My Preben Holm Story

Blog by Joe Gibson

August has been a good month for rescuing pipes from various antique shops in Mississippi. Earlier this month, I bought a Peterson Kapp-Royal and a Søren Refburg Rasmussen freehand from an antique mall in Picayune, Mississippi.

This past weekend, we visited the antique shops/flea markets in the Meridian, Mississippi area and after not seeing any pipe or tobacco related items (except for 4 brass spittoons), we walked into the last shop on our list. To be honest, we almost didn’t go into Penny’s Little Flea Market. None of the previous shops had air conditioning and were hot. What convinced us to go into Penny’s was the big sign, “Air Conditioned.”

Talk about a lucky sign! The first thing my wife saw was a display case on the counter containing pipes. I could tell before the case was open that these were not the usual suspects – Kaywoodie, Dr. Grabow, Medico pipes. The first three I picked up were a Preben Holm and two Ben Wade freehands. The case also held three pre-1965 Charatan’s Make and four Savinelli’s.

The Preben Holm caught my heart though.

Preben Holm carved and sold his first pipe before he turned 16. By the time he was 22 years old, he had his own shop and employed 45 employees. He is widely considered one of the godfathers of the Danish freehand design. For those wanting more information check out the about Holm on,_Preben.

Interestingly, Holm also produced the Danish Era Ben Wade pipes. Holm signed on with Herman Lane of Lane, Ltd. in 1971 after his previous distributor could not pay him. That dates the Preben Holm Delight as either pre-1971 or after 1980 according to my research. Since his prior distributor still had a stock of “Preben Holm” pipes, Lane decided to market the pipes under the Ben Wade name. My understanding is that once the old distributor depleted his stock, Holm and Lane reinstated the Preben Holm name on the pipes.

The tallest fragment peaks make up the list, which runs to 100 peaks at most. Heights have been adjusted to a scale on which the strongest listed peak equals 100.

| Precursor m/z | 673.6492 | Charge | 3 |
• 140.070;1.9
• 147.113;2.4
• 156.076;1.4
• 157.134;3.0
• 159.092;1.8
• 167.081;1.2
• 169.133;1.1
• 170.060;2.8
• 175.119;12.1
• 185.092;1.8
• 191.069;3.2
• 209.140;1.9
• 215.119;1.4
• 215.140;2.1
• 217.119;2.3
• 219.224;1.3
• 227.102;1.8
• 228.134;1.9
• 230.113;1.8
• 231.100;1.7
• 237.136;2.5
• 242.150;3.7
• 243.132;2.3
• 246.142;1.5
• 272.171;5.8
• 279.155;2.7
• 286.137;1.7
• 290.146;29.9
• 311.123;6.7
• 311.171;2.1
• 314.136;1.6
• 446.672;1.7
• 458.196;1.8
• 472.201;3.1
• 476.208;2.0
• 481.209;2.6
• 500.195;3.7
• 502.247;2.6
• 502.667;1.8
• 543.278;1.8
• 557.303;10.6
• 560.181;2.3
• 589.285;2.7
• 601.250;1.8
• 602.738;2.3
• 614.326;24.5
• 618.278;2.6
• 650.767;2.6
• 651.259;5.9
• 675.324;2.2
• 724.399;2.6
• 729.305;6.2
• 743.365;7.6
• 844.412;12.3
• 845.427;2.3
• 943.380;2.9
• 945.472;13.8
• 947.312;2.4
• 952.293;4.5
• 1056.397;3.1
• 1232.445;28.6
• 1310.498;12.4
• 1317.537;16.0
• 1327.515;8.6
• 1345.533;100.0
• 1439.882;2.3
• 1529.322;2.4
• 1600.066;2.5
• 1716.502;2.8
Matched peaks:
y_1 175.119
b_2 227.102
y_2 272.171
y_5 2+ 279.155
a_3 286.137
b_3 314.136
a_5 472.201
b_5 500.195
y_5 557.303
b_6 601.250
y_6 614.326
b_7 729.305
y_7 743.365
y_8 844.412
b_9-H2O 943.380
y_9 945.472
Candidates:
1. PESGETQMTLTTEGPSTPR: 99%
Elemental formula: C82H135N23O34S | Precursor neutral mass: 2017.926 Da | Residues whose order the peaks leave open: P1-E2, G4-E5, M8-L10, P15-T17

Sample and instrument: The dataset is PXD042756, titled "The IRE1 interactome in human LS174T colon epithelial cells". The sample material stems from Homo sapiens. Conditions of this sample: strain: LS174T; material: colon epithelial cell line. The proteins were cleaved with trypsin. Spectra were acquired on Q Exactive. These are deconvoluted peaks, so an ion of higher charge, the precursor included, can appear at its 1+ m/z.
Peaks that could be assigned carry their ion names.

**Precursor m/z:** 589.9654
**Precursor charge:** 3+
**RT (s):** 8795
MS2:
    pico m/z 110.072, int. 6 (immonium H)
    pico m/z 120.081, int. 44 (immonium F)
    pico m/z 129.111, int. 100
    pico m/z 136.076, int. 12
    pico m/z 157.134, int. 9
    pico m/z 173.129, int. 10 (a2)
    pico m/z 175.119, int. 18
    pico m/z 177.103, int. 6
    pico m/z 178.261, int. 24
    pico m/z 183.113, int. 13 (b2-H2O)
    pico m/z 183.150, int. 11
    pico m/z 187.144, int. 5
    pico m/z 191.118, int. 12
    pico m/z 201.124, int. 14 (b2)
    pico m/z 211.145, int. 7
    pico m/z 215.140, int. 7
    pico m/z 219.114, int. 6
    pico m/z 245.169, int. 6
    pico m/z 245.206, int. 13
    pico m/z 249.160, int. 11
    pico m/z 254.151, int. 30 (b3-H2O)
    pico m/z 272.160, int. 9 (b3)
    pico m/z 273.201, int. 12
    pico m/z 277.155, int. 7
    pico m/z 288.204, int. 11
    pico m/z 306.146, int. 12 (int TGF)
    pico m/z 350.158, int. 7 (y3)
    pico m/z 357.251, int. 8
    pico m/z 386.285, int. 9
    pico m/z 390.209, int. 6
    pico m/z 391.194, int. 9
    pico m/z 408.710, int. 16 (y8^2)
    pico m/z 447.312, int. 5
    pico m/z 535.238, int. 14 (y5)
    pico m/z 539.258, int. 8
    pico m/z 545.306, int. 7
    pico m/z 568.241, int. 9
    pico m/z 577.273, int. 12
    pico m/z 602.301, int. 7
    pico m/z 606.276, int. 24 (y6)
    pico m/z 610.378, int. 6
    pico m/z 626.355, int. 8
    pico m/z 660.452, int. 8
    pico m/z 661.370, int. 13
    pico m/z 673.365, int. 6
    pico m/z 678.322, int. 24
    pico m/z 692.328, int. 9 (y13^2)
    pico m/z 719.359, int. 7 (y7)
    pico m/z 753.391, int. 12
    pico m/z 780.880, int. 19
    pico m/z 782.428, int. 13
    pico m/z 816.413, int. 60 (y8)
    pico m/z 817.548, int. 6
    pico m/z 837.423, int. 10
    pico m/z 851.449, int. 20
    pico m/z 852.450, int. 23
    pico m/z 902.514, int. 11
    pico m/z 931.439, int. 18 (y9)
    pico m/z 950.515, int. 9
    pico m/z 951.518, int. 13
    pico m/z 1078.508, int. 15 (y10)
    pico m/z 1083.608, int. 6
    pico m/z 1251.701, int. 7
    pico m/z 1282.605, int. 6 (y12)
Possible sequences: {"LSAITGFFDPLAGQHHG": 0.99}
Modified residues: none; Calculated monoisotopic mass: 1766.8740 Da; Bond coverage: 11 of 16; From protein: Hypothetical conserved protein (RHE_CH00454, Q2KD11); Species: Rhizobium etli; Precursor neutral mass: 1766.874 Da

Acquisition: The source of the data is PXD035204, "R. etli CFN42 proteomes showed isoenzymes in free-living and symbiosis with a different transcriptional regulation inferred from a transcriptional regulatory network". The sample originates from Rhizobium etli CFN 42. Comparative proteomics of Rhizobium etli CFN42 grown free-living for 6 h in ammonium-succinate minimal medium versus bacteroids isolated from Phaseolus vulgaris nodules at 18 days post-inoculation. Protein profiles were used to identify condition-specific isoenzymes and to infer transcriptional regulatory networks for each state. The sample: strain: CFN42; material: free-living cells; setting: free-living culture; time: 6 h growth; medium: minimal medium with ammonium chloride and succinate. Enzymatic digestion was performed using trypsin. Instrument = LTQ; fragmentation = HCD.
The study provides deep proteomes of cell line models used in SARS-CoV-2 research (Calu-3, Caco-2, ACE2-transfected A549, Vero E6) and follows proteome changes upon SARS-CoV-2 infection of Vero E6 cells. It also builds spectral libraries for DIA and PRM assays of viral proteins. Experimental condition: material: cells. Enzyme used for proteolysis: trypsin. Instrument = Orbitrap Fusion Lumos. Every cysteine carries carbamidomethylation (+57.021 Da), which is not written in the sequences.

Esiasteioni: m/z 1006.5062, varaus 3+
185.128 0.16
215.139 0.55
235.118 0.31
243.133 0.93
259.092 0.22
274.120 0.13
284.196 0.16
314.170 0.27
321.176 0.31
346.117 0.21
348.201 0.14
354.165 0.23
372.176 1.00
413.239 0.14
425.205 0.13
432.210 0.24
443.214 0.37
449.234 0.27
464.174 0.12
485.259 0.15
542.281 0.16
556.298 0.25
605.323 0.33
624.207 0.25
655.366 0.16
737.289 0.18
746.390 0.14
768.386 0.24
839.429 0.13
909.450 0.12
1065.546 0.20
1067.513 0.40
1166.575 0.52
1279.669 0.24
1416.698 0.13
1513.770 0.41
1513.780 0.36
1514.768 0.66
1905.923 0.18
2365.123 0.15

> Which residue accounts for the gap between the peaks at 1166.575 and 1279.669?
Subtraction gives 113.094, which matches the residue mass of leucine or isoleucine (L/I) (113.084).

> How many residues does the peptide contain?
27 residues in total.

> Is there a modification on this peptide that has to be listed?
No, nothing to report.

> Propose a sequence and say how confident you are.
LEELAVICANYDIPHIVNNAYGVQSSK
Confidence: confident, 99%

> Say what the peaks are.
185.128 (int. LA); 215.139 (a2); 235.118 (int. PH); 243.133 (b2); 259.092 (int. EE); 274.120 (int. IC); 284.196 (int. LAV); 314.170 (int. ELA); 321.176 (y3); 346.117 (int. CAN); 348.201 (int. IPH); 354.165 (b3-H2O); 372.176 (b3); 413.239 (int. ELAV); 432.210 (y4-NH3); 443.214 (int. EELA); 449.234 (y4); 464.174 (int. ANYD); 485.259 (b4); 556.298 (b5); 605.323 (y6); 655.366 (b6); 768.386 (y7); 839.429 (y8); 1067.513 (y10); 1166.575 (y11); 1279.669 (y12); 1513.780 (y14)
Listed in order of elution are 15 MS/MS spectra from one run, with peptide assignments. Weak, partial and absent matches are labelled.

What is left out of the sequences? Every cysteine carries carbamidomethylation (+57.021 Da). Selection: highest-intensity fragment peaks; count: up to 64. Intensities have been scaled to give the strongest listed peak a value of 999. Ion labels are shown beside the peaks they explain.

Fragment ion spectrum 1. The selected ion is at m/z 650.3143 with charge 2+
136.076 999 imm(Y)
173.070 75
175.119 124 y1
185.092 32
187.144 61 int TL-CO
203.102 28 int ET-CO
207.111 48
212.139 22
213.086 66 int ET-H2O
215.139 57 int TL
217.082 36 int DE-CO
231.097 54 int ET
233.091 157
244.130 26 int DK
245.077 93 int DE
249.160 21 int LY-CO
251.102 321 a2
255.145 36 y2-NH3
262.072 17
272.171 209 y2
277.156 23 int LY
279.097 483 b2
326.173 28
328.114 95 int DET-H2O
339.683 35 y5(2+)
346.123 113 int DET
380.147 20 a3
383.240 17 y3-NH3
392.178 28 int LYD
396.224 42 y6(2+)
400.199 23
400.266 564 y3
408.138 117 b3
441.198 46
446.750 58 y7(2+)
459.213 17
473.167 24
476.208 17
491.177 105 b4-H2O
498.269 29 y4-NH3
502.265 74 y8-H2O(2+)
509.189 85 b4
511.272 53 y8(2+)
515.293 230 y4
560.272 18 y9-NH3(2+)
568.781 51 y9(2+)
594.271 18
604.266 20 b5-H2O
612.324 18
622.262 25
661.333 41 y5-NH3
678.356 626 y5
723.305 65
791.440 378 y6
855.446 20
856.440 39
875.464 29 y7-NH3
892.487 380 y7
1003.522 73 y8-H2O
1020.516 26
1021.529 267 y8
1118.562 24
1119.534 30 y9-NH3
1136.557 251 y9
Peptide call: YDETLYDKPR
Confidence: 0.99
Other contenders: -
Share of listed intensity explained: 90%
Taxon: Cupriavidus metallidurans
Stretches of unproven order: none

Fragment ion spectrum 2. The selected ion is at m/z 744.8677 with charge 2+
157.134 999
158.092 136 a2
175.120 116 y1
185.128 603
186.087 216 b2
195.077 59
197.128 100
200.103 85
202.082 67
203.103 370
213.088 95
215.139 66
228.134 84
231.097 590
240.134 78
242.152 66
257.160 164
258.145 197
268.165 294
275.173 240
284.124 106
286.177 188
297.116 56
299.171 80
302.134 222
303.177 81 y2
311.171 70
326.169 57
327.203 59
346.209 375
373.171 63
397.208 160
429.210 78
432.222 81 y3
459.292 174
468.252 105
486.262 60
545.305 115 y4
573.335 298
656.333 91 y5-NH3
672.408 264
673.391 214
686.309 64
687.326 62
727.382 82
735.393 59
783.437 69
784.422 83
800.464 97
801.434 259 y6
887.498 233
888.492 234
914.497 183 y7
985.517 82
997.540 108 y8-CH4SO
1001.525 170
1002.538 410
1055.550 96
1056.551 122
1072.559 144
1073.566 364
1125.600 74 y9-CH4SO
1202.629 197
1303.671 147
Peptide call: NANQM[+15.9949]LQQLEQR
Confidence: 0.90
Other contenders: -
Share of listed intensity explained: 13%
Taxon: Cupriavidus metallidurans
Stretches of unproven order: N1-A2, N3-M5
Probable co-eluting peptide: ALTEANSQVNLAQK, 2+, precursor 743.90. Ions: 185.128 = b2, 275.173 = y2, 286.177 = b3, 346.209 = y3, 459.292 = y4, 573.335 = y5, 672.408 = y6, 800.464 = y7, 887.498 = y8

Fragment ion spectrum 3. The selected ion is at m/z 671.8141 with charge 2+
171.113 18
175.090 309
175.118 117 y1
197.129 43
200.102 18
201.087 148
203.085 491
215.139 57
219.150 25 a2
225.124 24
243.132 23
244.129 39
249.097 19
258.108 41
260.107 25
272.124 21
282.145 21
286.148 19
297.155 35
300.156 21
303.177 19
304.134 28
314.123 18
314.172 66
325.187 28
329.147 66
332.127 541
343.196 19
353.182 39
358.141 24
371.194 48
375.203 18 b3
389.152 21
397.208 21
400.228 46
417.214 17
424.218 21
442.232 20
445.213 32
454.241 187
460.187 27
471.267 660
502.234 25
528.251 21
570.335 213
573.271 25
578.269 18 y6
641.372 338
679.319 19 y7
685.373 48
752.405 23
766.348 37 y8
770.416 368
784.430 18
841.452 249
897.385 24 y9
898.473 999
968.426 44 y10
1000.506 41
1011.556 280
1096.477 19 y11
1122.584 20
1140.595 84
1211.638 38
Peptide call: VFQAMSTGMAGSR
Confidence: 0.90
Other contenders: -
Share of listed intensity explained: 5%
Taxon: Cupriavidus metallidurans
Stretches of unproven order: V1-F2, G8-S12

Despite the outside of the bowl being dark and grimy, there was relatively little cake in the pipe when I bought it. The stem was moderately oxidized but hadn’t turned dark orange yet. When I sniffed the bowl, it smelled like old tobacco but didn’t have that funky smell I normally find in pipes at flea markets.

The Cleaning Process

My first cleaning step on this pipe was to scrub it down with a Magic Eraser and undiluted Murphy’s Oil to remove as much of the dirt and grim as I could. I followed that with scrubbing the bowl with isopropyl alcohol and a Scotch Brite pad. It was then packed with cotton balls and saturated with isopropyl alcohol for an overnight soak.

The next morning, I put the stem to soak in an Oxyclean solution to soften the oxidation. After dumping the cotton ball and alcohol, I went to work on the outside of the pipe again. I really wanted to lighten up the smooth portions of the bowl to increase the contrast between smooth and rustication. I started wet sanding with 320 or 400 grit sand paper dipped in the alcohol. After rinsing, I wet sanded with 600 grit until I was happy with the results.

After cleaning the outside of the pipe with isopropyl alcohol and Murphy’s Oil, I sanded the smooth portions with 400 and 600 grit sandpaper.Following the 400 & 600 grit sandings, I used alcohol wipes to remove the dust residue.Next, I move to finishing sandpaper starting with 1000 grit. It removes any residue the alcohol wipe left and starts polishing the pipe. I use 2K, 4K, 8K grits next.I finish this process with 12K grit sandpaper. It requires time and patience, but the result is a nice, glossy shine before applying wax.The same technique is used on the rim. The top of the bowl looks out of round but it was apparently carved like that.I’m a big fan of using finishing sand paper and micro-mesh sanding pads to bring out the grain and shine on pipes. I have been told that I overdo it, but I like my results. I start with 1,000 grit sand paper and move up the scale – 2,000 grit, 4,000 grit, 8,000 grit and finally 12,000. Between each step, I use an alcohol wipe to remove and residue. The end result is always a very smooth feel to the pipe and a glossy shine.  The pipe gets a second overnight alcohol soak after that.

For some reason, the stem was almost more challenging to clean than the pipe. Using micro-mesh pads and a lot of elbow grease usually give me a nice black, semi-glossy stem. This stem didn’t want to cooperate. The micro-mesh removed all of the surface oxidation and looking at it under room lighting, it looked good. When I looked at the stem under sunlight though I could still see discoloration, especially around the curved parts of the stem.

Red Tripoli applied with my buffer reduced the discoloration, but it took over an hour of buffing to remove the last vestiges of the oxidation. A light application of carnauba to the stem and bowl had both gleaming and ready to smoke. 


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